Andy Crewdson New Series Interview

Questions for Gerald Lange

In the current issue of the fine printing journal Parenthesis Gerald Lange writes: ‘In recent years the productive use of metal type in the overall studio-letterpress community has declined, but to a very great extent this is no longer due just to dwindling resources … the advantages and capabilities of the computer in rendering traditional typography, along with the high printability of photopolymer plates, have proved the process beyond dispute.’ This contention has spurred Lange’s advocacy of the relatively new combination of techniques in which type is composed on a computer, output on film, etched in relief on plastic plates, and then printed by standard letterpress methods. In 2001 Lange’s Bieler Press published the second edition of Printing digital type on the hand-operated flatbed cylinder press, a comprehensive technical monograph on the subject. More recently Lange initiated a discussion list to serve as a resource for printers using photopolymer. Lange has worked as a fine printer for nearly three decades and has taught printing and typography widely. He lives in Southern California.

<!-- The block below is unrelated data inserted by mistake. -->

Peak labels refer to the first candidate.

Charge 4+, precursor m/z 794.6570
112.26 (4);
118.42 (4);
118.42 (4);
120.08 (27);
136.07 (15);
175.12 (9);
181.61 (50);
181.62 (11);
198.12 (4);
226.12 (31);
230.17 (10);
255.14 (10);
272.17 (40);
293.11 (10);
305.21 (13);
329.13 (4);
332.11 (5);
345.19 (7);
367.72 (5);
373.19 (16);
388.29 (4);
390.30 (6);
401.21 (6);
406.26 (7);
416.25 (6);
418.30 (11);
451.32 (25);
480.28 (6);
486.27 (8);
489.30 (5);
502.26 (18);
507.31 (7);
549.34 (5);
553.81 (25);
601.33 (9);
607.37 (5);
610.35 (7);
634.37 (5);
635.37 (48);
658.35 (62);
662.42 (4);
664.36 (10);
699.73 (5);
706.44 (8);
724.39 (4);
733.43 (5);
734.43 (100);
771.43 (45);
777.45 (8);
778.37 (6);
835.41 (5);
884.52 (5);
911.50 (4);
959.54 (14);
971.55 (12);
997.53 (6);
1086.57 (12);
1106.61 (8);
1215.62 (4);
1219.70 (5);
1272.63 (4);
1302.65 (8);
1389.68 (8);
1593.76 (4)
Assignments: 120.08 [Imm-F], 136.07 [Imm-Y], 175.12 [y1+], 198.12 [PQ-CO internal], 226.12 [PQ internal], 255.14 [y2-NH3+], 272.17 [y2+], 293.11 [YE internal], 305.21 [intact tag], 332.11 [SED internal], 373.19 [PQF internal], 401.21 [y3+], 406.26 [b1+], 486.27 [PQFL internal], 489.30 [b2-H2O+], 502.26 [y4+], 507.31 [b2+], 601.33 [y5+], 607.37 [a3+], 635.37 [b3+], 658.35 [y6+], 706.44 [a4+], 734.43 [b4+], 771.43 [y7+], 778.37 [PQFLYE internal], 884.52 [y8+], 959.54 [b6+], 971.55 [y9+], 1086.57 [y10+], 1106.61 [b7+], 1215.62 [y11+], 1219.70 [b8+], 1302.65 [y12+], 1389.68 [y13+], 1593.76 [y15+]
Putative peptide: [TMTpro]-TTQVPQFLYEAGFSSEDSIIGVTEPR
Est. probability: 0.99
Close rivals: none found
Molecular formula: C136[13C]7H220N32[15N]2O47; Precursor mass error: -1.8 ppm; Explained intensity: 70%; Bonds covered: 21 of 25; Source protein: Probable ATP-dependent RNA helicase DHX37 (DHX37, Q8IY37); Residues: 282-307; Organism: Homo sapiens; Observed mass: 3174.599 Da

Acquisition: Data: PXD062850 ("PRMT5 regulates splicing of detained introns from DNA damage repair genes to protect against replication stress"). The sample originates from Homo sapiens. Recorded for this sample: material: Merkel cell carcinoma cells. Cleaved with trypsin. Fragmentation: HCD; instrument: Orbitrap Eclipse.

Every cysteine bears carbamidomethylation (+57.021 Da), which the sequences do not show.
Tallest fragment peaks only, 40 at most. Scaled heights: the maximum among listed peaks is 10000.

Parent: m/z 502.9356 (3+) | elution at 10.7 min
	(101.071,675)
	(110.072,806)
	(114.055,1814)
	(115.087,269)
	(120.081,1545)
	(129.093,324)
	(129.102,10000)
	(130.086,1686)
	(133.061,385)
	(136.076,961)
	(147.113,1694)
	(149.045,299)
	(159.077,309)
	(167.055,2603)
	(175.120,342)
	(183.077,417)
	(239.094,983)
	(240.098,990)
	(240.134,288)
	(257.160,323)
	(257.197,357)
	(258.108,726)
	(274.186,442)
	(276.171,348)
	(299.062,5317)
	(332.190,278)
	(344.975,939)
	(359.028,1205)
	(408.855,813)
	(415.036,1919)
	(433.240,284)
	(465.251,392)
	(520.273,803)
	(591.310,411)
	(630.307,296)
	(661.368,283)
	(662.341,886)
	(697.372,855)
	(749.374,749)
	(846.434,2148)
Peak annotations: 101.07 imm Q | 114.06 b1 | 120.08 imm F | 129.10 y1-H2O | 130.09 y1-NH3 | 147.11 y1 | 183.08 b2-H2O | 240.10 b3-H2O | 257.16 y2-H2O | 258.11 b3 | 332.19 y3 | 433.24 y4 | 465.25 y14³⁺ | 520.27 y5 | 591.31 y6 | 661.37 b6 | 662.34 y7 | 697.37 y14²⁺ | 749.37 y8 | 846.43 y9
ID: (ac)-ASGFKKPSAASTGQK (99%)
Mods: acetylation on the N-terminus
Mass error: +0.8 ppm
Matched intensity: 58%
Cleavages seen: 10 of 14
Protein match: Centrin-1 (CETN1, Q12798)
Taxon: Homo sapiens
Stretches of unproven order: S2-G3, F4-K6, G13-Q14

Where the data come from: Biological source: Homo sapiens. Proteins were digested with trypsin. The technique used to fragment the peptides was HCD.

Andy Crewdson

Printing type from photopolymer plates has become pretty common over the last decade. Do you still encounter many fine printers who object to the use of photopolymer?

Many fine press printer-publishers are using photopolymer (and metal type as well) though there is still some resistance by die-hard traditionalists. The current economic recession has hit this group hard though so it is difficult (in this environment) to gauge how much production is actually being done (with any method). I’d guess half of the printers that fall into the ‘fine press’ category might be using photopolymer regularly and a goodly portion of the rest use it occasionally or have, at least, experimented with it. Most of the few remaining commercial letterpress book printers, such as Bradley Hutchinson and Patrick Reagh, have switched over and were actually among the first to embrace the technology. Much more resistance is to be found among the hobbyists and ‘occasional’ printers. I think that the more commercially successful ‘boutique letterpress’ folks (the Martha Stewart kind of stuff – wedding invitations, party announcements, ‘special’ cards, jar labels, and the like) have switched over as well, even though ‘metal’ is somewhat of a calling card for this group. Outside of the phenomenon of the wood type poster shops, boutique is the only growing sector of profitable letterpress activity. The vast majority of the plate-processing jobs that come through the shop are now for boutique, whereas only a few years ago we were mostly processing for fine bookwork.